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Requirements of Being an Au Pair

General requirements of being an au pair in New Zealand include:

  • Must have a valid working holiday visa
  • Speak English to a good standard. Some families prefer bilingual au pairs so speaking both French and English or German and English may be an advantage to be matched to particular families
  • Have a clean police record. Note that there is no extra cost for a police check with most au pair agencies.
  • Have a valid driver licence. Check out if your driver licence is valid in New Zealand and how to get a valid licence in How to Drive in New Zealand
  • Have some childcare experience. This includes babysitting, tutoring, homework help, coaching, summer camps, church groups, etc. Some agencies require you to have at least 150 hours of childcare experience
  • Be willing to stay with the family for 3-6 months. Au pair agencies tend to give you the option of a rematch if things are not working out well though.

For more requirements and tips, see the 9 Things You Need to Know About Being an Au Pair in New Zealand.

Jessica.Gallegos on Wikipedia© Jessica.Gallegos on Wikipedia

Au Pair Duties

Your duties will vary depending on how old the children are that you will be looking after. On one hand, you will be highly involved in looking after children under 5 years old. On the other hand, you may be seen as an ‘older sibling’ to children over 5 years old, who will be in school during the day. Usually, your work hours are 30-45 hours a week.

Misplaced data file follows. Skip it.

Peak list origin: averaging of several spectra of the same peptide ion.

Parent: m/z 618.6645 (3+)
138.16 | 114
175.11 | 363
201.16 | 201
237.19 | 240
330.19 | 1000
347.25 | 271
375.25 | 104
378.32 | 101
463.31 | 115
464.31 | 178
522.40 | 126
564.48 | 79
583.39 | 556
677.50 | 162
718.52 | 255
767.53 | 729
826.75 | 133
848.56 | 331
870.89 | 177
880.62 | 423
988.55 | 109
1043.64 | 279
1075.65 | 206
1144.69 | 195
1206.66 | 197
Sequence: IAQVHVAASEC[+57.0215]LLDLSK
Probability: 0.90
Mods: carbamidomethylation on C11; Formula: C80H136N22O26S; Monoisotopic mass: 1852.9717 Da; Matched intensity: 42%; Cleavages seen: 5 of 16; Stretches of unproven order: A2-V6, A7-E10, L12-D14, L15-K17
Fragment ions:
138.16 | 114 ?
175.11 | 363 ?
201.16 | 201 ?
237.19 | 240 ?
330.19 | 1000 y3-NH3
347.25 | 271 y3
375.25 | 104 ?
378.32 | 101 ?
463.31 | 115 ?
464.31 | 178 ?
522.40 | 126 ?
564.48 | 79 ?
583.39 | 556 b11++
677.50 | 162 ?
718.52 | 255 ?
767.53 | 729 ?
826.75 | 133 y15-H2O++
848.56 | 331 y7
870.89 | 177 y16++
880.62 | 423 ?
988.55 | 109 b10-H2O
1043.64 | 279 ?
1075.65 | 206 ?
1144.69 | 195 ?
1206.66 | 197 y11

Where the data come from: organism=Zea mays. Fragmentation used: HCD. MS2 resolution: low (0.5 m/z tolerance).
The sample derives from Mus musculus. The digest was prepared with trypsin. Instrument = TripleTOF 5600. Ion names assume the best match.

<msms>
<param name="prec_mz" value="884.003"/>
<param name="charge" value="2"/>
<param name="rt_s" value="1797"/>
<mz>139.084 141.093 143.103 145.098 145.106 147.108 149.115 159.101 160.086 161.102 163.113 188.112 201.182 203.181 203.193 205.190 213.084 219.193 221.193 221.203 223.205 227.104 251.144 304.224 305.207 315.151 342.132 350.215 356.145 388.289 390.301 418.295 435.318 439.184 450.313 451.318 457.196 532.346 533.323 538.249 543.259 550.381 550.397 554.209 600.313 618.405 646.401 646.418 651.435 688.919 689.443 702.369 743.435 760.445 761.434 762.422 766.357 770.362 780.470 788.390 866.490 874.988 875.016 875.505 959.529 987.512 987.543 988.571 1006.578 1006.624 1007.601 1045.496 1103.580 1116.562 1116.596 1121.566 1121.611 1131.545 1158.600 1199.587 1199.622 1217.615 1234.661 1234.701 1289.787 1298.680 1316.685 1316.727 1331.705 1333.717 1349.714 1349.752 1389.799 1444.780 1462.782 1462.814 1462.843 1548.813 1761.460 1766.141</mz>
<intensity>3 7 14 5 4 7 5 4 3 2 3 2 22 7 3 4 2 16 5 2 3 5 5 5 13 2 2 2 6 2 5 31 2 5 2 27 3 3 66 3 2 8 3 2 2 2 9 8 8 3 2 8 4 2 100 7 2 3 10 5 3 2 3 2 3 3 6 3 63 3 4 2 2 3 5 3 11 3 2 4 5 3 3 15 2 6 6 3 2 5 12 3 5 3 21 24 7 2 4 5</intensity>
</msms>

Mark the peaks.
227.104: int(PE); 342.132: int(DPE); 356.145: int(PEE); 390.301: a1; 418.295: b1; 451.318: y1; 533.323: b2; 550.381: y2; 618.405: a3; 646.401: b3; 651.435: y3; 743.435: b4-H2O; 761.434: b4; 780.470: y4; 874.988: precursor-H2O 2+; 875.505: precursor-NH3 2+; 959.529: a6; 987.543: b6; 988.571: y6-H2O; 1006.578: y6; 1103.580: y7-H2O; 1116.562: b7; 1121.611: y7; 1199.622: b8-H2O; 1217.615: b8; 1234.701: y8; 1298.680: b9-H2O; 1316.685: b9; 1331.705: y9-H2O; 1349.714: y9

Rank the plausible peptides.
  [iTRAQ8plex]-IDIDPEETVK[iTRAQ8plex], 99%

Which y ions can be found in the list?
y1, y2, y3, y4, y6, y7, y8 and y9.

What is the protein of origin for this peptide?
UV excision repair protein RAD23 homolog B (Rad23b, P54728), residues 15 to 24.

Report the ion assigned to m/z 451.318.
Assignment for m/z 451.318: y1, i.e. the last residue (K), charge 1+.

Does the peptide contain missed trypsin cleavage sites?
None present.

General duties might include:

  • Playing, reading and encouraging children to do homework (if applicable)
  • Helping younger children with early learning and develop their interests
  • Making sure the children are safe and under supervision
  • Waking the children up and helping them get dressed
  • Preparing the children’s meals
  • Cleaning family living areas and helping the child/children tidy their room
  • Driving the children to and from school and other activities.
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What Do You Get?

There are both physical and psychological rewards for being an au pair in New Zealand. Not only do you save a lot of money by living with the family, but the wage you earn is a “take-home” wage, as board and lodging are included. Plus, in the case of many au pair agencies, if you stay with your au pair hosts for the agreed duration, you’ll get a completion bonus of NZ$20 per week! On top of all that, you’ll get a unique insight into living like a local.

Although benefits on the independent families vary, with an agency you are more likely to gain a structured benefit system close to something like this:

  • Free accommodation
  • Free food
  • A weekly wage of NZ$200-$260
  • 2 consecutive days off per week
  • Paid annual leave i.e. holiday pay (one week for every three months worked)
  • A completion bonus for staying for the duration of the job (NZ$20 per week)
  • Free childcare training
  • Free first aid training
  • Ongoing support
  • Trips and activities with the host family.

Sounds Like the Bomb?

Then Prepare for Your Au Pair Job in New Zealand!

We have a great selection of articles to help you prepare for this dream job in New Zealand.


The information in this guide has been compiled from our extensive research, travel and experiences across New Zealand and the South Pacific, accumulated over more than a decade of numerous visits to each destination. Additional sources for this guide include the following:

Our editorial standards: At NZ Pocket Guide, we uphold strict editorial standards to ensure accurate and quality content.

About The Author

Robin C.

This article has been reviewed and approved by Robin, who is the co-founder of NZ Pocket Guide. With more than 15 years of experience in the New Zealand tourism industry, Robin has co-founded three influential tourism businesses and five additional travel guides for South Pacific nations. He is an expert in New Zealand travel and has tested over 600 activities and 300+ accommodations across the country.